Students ‘distraught’ after college blames T-level preparation for last minute decision to dump all A-level courses

Forty students who were supposed to be inducted onto their A-levels today have been left “distraught” after Northampton College cancelled their courses a week before the start of term.

In a fiery meeting about the decision this morning, of which the principal was allegedly “too busy” to attend, angry parents slammed the college’s timing.

One parent, Jamie Simms, told FE Week that the encounter got to the stage “where we could have all had pitch forks and torches” after being told the college made the decision last Friday while they were still accepting students onto the courses.

Parents and students were not informed until yesterday.

Mr Simms said his daughter Katherine, aged 16, and all affected students are “distraught” and have been left to frantically scramble around the local area for alternative courses.

The college allegedly failed to guarantee they will secure places for all of them during the meeting.

Northampton College says it made the decision to stop enrollment onto new A-level courses to ensure a smooth transition to the government’s new technical qualifications – T-levels – of which it will be one of the first providers to offer them in 2020.

The excuse is strange, considering that T-levels are supposed to be the alternative to A-levels and the college is not on the government’s list of providers taking part in the T-level pilots in 2020.

It will instead offer the students a place on equivalent BTEC courses.

The affected learners were accepted to study A-levels at Northampton College just last Thursday after receiving their GCSE results.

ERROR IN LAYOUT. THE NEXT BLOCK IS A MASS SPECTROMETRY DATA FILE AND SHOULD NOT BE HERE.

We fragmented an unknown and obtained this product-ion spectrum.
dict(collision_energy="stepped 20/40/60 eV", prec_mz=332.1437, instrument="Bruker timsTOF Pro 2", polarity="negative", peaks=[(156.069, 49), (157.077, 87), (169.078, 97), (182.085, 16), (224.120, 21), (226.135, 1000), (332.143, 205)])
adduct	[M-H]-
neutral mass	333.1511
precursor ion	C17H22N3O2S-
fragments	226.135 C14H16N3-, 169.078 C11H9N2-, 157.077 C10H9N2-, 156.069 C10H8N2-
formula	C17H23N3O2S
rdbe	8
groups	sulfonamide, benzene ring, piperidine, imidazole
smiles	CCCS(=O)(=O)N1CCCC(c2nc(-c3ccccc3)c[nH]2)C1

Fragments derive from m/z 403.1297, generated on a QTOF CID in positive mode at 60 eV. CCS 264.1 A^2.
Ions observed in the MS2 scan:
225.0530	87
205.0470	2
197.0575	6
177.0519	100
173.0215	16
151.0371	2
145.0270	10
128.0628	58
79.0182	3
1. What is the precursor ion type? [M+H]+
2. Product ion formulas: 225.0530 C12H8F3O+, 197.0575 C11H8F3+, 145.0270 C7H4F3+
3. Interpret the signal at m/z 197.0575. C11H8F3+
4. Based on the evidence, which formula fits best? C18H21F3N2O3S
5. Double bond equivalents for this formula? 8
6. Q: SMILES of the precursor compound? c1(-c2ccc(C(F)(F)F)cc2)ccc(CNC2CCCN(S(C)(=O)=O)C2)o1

“It isn’t the fact they’ve cancelled the courses it is the timing of it,” Mr Simms told FE Week.

“When the deputy principal admitted the decision was made last Friday the meeting erupted with lots of screams of ‘liars’. I actually thought someone was going to get arrested at one point.

“It was getting to the stage where we could have all had pitch forks and torches.”

His daughter Katherine was due to start A-levels in history, sociology and psychology. Northampton College doesn’t have an equivalent BTEC course to offer her.  

“She has no choice and can’t stay here,” Mr Simms said.

“The college has cut her loose now really because they basically said it is down to us to find a place for her.

“None of the other schools are open as it is still the holidays and as it stands she has no place to go to in September.”

He described that the planning of the situation as “inept” and said that as it is the college’s mess they should be the ones to clear it up.

“Katherine is very distraught about it as are all the students,” he added. “They just don’t know their futures now.

“She’s had to go through months of stress of exams, then months of stress waiting for the results. She then thinks she is sorted after getting into college and now it has all gone to crap again.”

Principal of Northampton College, Pat Brennan-Barrett, said: “Northampton College will be one of the first providers to offer the Government’s new technical qualifications, T-levels, and will be piloting a programme of ‘Industrial Placements’ to prepare for the change.

“As part of that transition, we have taken the decision to not continue with our current A-level offering and will instead be focusing on ensuring students can continue their journey into Higher Education with BTEC Diplomas – which are viewed by universities as an equivalent qualification.”

She added: “This change will affect all students who have applied to study A-levels at Northampton College from this September.

“We are working closely with all students and their parents to offer an equivalent BTEC qualification here at Northampton College and we are partnering with alternative providers to offer places on A-level courses in local sixth forms.”

Current students progressing from AS level will continue to study their A-levels at Northampton College and will not be affected by this decision.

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  1. Iron.prite

    Hopelessly inept. Quite obviously they failed to recruit sufficient A level students to make the courses viable and are trying to dress it up as some sort of curriculum issue rather than an financial one. Only the gullible would swallow this pathetic line of argument. A degree of honesty would have helped, but spinning a wholly unconvincing yarn smacks of desperation and a frightening lack of understanding about the potential PR fallout.